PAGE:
tanks sighted

Actually, just one tank, a Panzer IV. One of the neat things about Konflikt 47 is that many of the weird variants of the historic vehicles is the base Bolt Action kit with added (mostly resin) parts. By keeping the rift-tech to the turret, you get two distinct builds in the same box.

I cut away part of the Schürzen to simulate battle damage. Off topic question. German nouns are often capitalised. Does this hold over when you use them in an English sentence? So, is it Schürzen or schürzen? Not that it matters much.

The transfers are modern Turkish airforce markings, but there is no mistaking the flag so I think they do the job nicely.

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boots on ground

I’ve done some more work on my Turkish themed force for Konflikt 47. Adding to the existing units are Spinne Llight Panzermech and a unit of border guards. The panzermech is a weird science walking tank, which is a part of the K-47 world. It fits in much the same role as an armoured car, although the legs allow for better off-road performance over a wheeled vehicle. Did I mention the weird science part?

In our world, anti-tank rifles quickly fell out of favour. In K-47, the emergence of light armoured walkers and heavy armoured infantry saw their re-introduction in a specialist sniper role.

I have also completed a border guard squad. Keeping up the eclectic theme of the force, this squad uses older style uniforms rather than being equipped similar to late war Germans. The models are WWI Ottomans from Woodbine Designs. They are really very nice minis.

Border Guard units are armed with rifles but may also take panzerfaust

A German Liaison officer and attendent keep an eye on the patrol. Under my home brew rules, the presence of a German office allows for the Turks to deploy rift-tech units like the panzermech.

Gebirgsjäger from Black Tree Design

Next up, some more vehicles and onto support units like medium machine guns and mortars. In rugged landscape of east and south Turkey, both these units will be useful assets for commanders.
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all the tanks!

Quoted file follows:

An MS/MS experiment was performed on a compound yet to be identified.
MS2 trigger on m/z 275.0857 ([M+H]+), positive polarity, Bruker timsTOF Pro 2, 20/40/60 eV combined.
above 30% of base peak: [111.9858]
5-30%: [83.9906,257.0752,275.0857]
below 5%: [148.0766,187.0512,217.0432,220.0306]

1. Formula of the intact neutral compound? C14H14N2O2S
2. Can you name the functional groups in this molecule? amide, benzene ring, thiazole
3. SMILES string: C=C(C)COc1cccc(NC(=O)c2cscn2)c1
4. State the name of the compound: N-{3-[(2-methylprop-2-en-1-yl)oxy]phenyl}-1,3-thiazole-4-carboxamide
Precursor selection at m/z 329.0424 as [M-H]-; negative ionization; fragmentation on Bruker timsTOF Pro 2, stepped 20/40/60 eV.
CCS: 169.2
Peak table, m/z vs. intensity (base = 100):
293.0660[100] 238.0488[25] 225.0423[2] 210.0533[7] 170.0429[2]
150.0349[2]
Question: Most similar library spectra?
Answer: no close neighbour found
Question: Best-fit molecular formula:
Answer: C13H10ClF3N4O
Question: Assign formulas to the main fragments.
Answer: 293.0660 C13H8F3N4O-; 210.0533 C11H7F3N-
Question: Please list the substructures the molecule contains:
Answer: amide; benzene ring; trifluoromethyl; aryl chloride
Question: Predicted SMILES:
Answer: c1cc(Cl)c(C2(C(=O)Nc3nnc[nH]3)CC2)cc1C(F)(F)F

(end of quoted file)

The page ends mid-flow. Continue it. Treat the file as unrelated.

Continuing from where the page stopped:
Turkey has an almost bewildering array of armoured vehicles, although it possesses relatively few of any given model. The most modern tanks are a preciously guarded resource by the higher command. Unlike the other belligerent nations, whose older stocks after 8 years or more of war are all but destroyed or relegated to training units, older Turkish vehicles are available to be put into service. The existential threat posed to Turkey in the K-47 world sees every available asset put into use. Turkish leaders hope that deploying the out-dated tanks will buy time for sufficient stocks of modern material and vehicles to be built, and help turn the tide on the Soviet invasion in the east and respond to the threat from the US/UK to the south and west.

Valentines in British service (15mm Battlefront)

During the interwar years, like many nations, Turkey acquired French tanks, 100 Renault but there is some confusion as to whether these were FTs or R35. These were added to the existing fleet of T-26 and BA-6 from Russia and handful of British Daimler Dingos and Vickers Light Tanks.

M4 Sherman (15mm PSC and 1/56 Warlord Games)

Between 1940 and 1943, the Turkish government made use of US lend lease arrangements to purchase M4 Sherman, M3 Stuarts, Valentines, and additional light tanks. Universal Carriers were also acquired at this time, adding valuable battlefield mobility to a military largely stuck with a mix of pre-war Soviet ZiS and US Ford trucks, civilian cars, and pack animals.

The core of the Turkish tank regiments is German made Panzer IV, mostly now up-gunned to the 75mm heavy anti-tank gun.

Tiger I (15mm Battlefront)

So far, all of the tanks mentioned were actually in Turkish service up to 1945. There are probably others. In additon, in the game, pretty much anything goes. At a minimum, Panzer III, Stug III/IV and Tigers all make sense. That is before the weird stuff rolls out. For Konflikt 47 this provides a fun smorgasbord of choices that helps make Turkey distinct from the other belligerent nations. Heaps of modelling opportunities too.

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movement reported

OSS Report 1947-9996C/4 to Allied Joint Command Mediterranean. Classified assets on the ground in Eastern Anatolia have captured images of what appear to be German rift-tech enabled units. This is a concerning development since it is understood that the German expeditionary force is operating further North, much nearer the Black Sea coastal plain. This leads our analysts to conclude that Germany has made rift technology available to the Turkish Republic.

This appears to be a Spinne Light Panzermech, light walker. Relatively fast and with moderate to long operating range it is often used in a reconnaissance role. It is usually armed with a turret-mounted light anti-tank gun and co-axial light autocannon.